To These Guys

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Monica had been talking rapidly, unruffled; I had tried to say “uh-huh” at the right times and gulped half a dozen cups of coffee. My notion of a “cafe” had an accent mark hovering over it: a dark place, like the Café Renaissance, around the corner from my apartment in Berkeley, where you could people-watch but weren’t forced to, where you could get cappuccino and work for hours on an overdue English paper. I was a junior at Berkeley, though I spent most of my time across the bay in San Francisco. The place got quieter and I focused in on Monica.

“My first time in Corona I was nineteen. Thirty days on a stinkin morals charge. I didn’t sleep once the whole time. Corona didn’t have methadone then, 1959. First two weeks I couldn’t keep anything down. Every time I’d start to vomit I was sure I’d die. ‘Not now,’ I’d tell myself, ‘no fuckin food or sleep in two weeks.’ They threw me in the Detox tank, only me and this little old black lady on an overnight drunk. I was so sick I crawled over to her: ‘help me, help me,’ but she just looked at me. Didn’t know what the fuck was goin on. I finally kicked up so much noise a big motherly Detox lady came in. She was the only decent person there. She asked me how long I’d been in, I said two weeks, she asked me if I’d slept or ate I said no. She tells me, ‘you probably won’t sleep, but you will be able to eat.’ She had me try some green Jell-O. I couldn’t look at it sorta wigglin on the plate, let alone swallow it. She tried again the next day. I ate it.”

We left the coffee shop. Out in the night Monica was talking about her first husband. “I knew Sonny was goin, he drank a couple fifths every day. He was thirtyfour years older, a dope fiend like me. I was twenty when he died. He went to see a doctor about pains in his liver, doctor told him he had cirrhosis. I kept thinkin I shoulda made him stop drinkin, it was my fault. I was so damn young.” Monica had a way of watching you closely when she spoke, squinting slightly, as if focusing on something more finely detailed than a human face.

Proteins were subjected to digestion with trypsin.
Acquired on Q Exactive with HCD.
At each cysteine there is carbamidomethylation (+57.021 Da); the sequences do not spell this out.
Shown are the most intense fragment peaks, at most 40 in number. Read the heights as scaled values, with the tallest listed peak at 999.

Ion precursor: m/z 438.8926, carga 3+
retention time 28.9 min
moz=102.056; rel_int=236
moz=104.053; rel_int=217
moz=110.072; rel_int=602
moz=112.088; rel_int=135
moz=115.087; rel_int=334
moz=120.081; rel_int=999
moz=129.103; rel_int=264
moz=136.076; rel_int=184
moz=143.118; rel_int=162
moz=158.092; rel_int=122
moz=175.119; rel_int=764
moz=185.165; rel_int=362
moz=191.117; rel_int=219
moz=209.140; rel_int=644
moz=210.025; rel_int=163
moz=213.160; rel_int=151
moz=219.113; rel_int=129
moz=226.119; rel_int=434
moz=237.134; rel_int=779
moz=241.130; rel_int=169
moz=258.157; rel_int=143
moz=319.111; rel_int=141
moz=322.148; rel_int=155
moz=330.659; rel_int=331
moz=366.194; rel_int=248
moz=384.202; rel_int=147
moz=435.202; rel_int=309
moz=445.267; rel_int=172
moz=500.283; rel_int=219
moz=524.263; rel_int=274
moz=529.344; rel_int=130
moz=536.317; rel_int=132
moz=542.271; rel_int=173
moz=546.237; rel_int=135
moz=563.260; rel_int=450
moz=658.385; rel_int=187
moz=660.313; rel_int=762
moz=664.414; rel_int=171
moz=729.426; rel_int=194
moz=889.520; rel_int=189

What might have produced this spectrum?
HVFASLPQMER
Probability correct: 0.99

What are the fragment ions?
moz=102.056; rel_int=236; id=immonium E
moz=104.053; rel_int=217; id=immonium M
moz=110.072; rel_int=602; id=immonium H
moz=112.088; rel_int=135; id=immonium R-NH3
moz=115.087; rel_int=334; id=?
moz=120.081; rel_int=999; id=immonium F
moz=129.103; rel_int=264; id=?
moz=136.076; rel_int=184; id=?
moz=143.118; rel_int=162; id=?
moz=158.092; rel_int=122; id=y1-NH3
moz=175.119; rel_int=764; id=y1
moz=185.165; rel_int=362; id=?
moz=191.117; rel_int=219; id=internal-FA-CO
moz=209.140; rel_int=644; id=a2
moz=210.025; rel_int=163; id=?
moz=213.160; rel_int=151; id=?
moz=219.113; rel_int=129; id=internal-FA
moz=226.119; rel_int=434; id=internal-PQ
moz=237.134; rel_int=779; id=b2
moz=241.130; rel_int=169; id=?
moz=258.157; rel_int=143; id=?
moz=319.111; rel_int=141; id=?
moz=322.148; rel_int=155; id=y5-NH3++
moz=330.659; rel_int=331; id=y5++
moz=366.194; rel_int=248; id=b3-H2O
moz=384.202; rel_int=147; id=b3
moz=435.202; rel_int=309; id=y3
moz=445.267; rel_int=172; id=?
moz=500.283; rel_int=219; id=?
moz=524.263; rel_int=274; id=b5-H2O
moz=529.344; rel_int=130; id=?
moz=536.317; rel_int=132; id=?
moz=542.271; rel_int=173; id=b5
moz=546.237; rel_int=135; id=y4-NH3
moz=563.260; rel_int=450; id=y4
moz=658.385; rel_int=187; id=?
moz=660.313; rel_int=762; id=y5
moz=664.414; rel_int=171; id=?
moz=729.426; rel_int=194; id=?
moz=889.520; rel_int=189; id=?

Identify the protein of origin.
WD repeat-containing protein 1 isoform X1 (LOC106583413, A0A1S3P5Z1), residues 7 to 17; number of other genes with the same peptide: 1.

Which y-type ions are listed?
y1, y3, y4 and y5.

“So damn young,” she repeated. “I didn’t understand about alcohol. Sometimes I feel him so near me I can reach out and touch his body, big and sweet as ever. 1960, and I still can’t believe he’s dead.”

We wound up on a bench in Civic Center Plaza, the gilt dome of City Hall looming behind us. It was getting late.

An old black man stumbled by to ask, “Ny-ou gah nnickel f’me?” That seemed reasonable, so I gave him one. “Thiggou,” he murmured, going on his way, “thiggou v’much, Cap’n.”

My stomach, emptied by coffee, was making huge sawing sounds; we talked for a few minutes of smaller things, winding down, and walked to the median strip on Market. Though she was quite tall, heroin had stretched her on the rack for many years, attenuating her, paling flesh that was already pale, weakening flesh that was already weak; she seemed somehow immaterial, as if she were in the process either of assuming physical form or slipping out of it. I had the feeling that if I turned away now and went down the escalator to the train headed across the bay, I would never see her again. I waited until her streetcar came.

I didn’t see Monica for three weeks. That turned out to be the pattern: she’d come in to check on her case, we’d spend an evening wandering the city, she’d disappear for a month at a time, and finally she’d show up unannounced at the office, sometimes be waiting there when I arrived in the morning. She spent five weeks with a 20-year-old dealer named Blue, living in eight different hotels because the Mexican Mafia — whose cadres he’d been acquainted to in prison — wanted to “see” him.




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